Alienation and Isolation in The Catcher in the Rye by J.D. Salinger
700 WordsFeb 18th, 20183 Pages
Salinger discusses the ideas of alienation and isolation. He notes that if one is unable to keep up with society they lose touch. Salinger portrays alienation and isolation through literary devices such as symbolism. Some of the symbolic features use in the novel is Holden’s red hunting hat which shows Holden’s uncommon desire compared to society’s desires. Another significant symbolic feature is the catcher in the rye; this represents Holden’s idea of protecting children from maturing as adults and facing reality. Another literary device is tone, although Holden seems preoccupied, he constantly tries to seek companionship throughout the book. J.D. Salinger also portrays irony, it is ironic that Holden calls the people around him loners and phonies when he, himself is a loner and a phony that refuses to accept taking on responsibilities and growing up. The literary devices used in this novel, further support Salinger’s recurring theme of alienation and isolation.
One of the literary devices in this novel is symbolism. Holden’s red hunting hat is the symbolic feature that alienates him from society. Ackley tells Holden “Up home we wear a hat like that to shoot deer in, for Chrissake… That’s a deer shooting hat” (Salinger 30), meaning Holden’s hat is only worn while hunting. Holden does not seem to care much for Ackley’s opinion and he wears it anyways. This shows Holden’s individuality and his uncommon desire compared…
Holden's Lonliness Catcher In the Rye
- Length: 600 words (1.7 double-spaced pages)
- Rating: Excellent
Many young people often find themselves struggling to find their own identity and place in society. This search for self worth often leaves these young people feeling lonely and isolated because they are unsure of themselves. Holden Caulfield, J.D. Salinger's main character in the book The Catcher In the Rye, is young man on the verge of having a nervous breakdown. One contributor to this breakdown, is the loneliness that Holden experiences. His loneliness is apparent through many ways including: his lack of friends, his longing for his dead brother, and the way he attempts to gain acceptance from others.
To Holden, everyone is either corny of phony. He uses these terms to describe what a person is if they do not act naturally and follow other people?s manners and grace. Holden dislikes phonies and thinks of them as people who try to be something they are not. He loathes people who showed off because it seems unnatural every time they do not act like themselves. Holden does not allow himself to have friendship because of his dull attitude. In the beginning of the book, the reader knows that Holden is lonely when he separates himself from the rest of the Pencey students by watching the football game from Thomsen Hill and not the grand stands. Holden is not a very sociable person partly because he finds himself better than many others. He dislikes his roommate because of his generic leather luggage. His next door roommate Ackley does not seem to want a friendship with him either. Holden finds Ackely?s zit crusted face ridiculous and doesn?t want him in his room at first. This shows the reader that Holden is a lonely person because he chooses to be lonely and does not want anything to do with people who do not fit into his perception of normal.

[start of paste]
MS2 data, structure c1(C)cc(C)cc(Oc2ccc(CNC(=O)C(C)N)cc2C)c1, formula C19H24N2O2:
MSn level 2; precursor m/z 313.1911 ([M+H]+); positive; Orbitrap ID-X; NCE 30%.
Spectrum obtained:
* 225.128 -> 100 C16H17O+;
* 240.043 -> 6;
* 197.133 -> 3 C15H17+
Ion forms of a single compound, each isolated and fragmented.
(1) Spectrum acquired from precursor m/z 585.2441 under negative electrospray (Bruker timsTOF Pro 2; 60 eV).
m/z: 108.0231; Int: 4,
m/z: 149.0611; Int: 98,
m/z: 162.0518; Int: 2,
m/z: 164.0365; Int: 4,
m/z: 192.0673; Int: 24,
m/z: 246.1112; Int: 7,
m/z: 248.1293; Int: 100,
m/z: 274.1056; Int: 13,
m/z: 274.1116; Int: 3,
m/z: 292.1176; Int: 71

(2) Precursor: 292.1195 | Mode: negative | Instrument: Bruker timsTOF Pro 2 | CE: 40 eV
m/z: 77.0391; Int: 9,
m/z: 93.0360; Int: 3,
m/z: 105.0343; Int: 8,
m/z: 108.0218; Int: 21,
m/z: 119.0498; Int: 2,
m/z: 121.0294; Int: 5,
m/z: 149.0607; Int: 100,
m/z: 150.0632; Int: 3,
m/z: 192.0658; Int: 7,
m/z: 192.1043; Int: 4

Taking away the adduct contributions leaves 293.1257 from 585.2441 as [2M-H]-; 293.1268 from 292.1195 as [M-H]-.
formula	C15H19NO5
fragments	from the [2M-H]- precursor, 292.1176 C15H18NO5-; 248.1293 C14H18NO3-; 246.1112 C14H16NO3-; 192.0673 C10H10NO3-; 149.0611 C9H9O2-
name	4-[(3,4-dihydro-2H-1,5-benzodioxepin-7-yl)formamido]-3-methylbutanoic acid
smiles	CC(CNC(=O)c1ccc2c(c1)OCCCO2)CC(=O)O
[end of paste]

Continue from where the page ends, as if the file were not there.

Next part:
Holden?s loneliness is apparent in more than just his lack of friends. His loneliness is made apparent by the way he misses his deceased brother, Allie. Holden makes several references to Allie and how the two used to get along and acted more like friends than brothers. Holden deeply misses his brother and even talks to him out loud to comfort himself because he still feels a void inside of him. Holden misses his brother more than others because Holden never had the final closure to his brother?s death, Holden never went to Allie?s funeral, and because Holden didn?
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t get to say his good-bye, he is left feeling like Allie should still be there with him even though he is gone. By not letting go of Allie, it is visible to the reader how lonely he is because Allie was one of the only people with whom Holden could talk to openly about his life.
Holden?s loneliness is also portrayed through his ways of trying to gain acceptance from others. He tries all he can to fit in. He drinks, curses and criticizes life in general to make it seem as if he was very knowing of these habits. When he says he does not care about how people think he looks when he wears his hunting cap, he attempts to be accepted by acting as phoney as he believes most other people are.
Holden?s loneliness is brought onto himself because he chooses to be lonely. His sole reason for this is because he has yet to find what his place is in society. This causes him to be unsure of himself and his defence mechanism to this fear of the unknown is his relentless accusations of the ?phoneyness? and his continued loneliness.